The People's almanac presents the book of lists #2, Issue 2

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Bantam Books, Nov 1, 1981 - Reference - 529 pages
31 Reviews
An entirely new compendium of lists and the stories behind them has been collected from the contributions of celebrities and experts in every field and from the authors' own original research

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As a reference book, this is almost completely useless. - Goodreads
True blue page turner. - Goodreads
Or any reference librarian, for that matter. - Goodreads

Review: The People's Almanac Presents the Book of Lists

User Review  - Paloma Meir - Goodreads

I'm not comfortable living on a planet where anyone would rate this book less than five stars. Read full review

Review: The People's Almanac Presents the Book of Lists

User Review  - David Ward - Goodreads

The People's Almanac Presents the Book of Lists by Amy Wallace (William Morrow and Co. 1977)(031.32+/-). Now THIS is a trivia book! Before every website had scads of "top ten lists" of every subject ... Read full review


Calories They Consume 10 Eminent Constipation Sufferers
Eminent Men Listed under Their Mothers Names Short
Most Beautiful Words in the English Language 31 Words Rarely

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About the author (1981)

Irving Wallace was born March 19, 1916 in Chicago, Illinois. He began writing for various magazines at age 15 and worked as a screenwriter for a number of Hollywood studios---Columbia, Fox, Warner Brothers, Universal, and MGM from 1950 to 1959, then he turned solely to writing books. His first major bestseller was The Chapman Report in 1960, a fictional account of a sexual research team's investigations of a wealthy Los Angeles suburb. Among other fictional works by Wallace are The Prize and The Word. His meticulously researched fiction often has the flavor of spicy journalism. A great deal of research goes into his novels, which cover a wide variety of subjects, from the presentation of the Nobel Prize to political scenarios. With their recurring dramatic confrontations, his novels lend themselves well to screenplay adaptation, and most of them have been filmed, including The Chapman Report and The Prize. Wallace has also compiled several nonfiction works with his family, including The People's Almanac and The Book of Lists, both of which have spawned sequels. Irving Wallace died June 29, 1990 in Los Angeles, California at the age of 74 from pancreatic cancer.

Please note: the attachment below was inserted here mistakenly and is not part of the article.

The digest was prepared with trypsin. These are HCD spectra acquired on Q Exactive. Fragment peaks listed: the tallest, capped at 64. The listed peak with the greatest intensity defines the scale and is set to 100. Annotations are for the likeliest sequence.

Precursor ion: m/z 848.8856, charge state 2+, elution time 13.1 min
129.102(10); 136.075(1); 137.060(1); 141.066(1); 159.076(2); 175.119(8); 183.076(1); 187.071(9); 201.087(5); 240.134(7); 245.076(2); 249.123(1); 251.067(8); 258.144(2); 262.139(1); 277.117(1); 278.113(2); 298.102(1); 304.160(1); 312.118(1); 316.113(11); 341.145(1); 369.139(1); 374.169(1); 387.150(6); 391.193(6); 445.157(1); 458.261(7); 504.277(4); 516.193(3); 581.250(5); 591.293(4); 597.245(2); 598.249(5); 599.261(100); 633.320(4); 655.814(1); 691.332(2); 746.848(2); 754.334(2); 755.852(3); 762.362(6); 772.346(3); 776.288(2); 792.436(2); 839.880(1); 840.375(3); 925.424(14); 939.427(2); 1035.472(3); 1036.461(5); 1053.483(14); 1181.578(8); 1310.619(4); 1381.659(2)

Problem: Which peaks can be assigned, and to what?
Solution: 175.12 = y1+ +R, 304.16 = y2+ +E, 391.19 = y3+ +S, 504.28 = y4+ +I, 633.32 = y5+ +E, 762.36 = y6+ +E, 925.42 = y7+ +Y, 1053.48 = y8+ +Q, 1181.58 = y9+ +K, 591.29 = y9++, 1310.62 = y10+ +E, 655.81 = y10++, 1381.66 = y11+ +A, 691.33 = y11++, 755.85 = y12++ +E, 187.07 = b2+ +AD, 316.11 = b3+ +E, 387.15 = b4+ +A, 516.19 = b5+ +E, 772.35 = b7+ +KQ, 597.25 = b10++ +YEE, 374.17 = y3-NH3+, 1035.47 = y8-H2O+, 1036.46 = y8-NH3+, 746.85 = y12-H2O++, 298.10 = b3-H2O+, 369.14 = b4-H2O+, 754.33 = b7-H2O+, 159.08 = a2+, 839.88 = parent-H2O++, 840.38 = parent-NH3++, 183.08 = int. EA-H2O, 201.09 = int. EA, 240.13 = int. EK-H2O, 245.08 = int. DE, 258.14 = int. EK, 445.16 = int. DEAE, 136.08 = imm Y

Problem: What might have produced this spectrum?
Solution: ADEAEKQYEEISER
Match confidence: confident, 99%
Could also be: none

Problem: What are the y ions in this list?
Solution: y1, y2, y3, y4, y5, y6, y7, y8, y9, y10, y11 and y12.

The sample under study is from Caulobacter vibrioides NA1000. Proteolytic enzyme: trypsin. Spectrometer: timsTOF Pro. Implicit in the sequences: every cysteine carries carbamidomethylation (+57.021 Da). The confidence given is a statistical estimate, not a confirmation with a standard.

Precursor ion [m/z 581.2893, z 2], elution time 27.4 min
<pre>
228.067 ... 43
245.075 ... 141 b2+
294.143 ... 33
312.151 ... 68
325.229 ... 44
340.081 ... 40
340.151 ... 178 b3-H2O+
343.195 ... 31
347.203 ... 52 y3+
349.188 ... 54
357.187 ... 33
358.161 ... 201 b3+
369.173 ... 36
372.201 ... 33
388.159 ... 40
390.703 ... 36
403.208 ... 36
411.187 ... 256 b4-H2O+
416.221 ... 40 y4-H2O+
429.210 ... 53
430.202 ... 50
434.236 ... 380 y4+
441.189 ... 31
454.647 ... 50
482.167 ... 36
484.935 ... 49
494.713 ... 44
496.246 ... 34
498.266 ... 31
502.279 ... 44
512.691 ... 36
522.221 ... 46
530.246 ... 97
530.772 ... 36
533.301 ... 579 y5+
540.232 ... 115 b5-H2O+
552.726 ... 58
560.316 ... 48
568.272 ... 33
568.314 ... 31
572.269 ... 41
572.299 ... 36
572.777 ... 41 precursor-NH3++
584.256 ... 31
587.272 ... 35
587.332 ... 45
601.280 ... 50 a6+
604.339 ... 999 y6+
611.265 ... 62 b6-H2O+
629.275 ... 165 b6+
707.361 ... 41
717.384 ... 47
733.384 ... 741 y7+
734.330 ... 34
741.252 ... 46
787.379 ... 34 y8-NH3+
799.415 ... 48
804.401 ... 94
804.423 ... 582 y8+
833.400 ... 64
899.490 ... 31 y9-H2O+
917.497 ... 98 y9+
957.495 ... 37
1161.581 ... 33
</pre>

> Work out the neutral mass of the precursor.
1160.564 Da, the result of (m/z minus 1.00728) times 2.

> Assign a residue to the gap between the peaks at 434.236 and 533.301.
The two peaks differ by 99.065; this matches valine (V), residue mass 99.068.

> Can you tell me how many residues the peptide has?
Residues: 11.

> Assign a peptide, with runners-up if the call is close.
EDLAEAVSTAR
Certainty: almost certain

Renowned Olympic historian David Wallechinsky is NBC's radio commentator on the Olympics and the author of many best-selling reference books. He has appeared on a number of television shows. He currently splits his time between Santa Monica, California, and the South of France.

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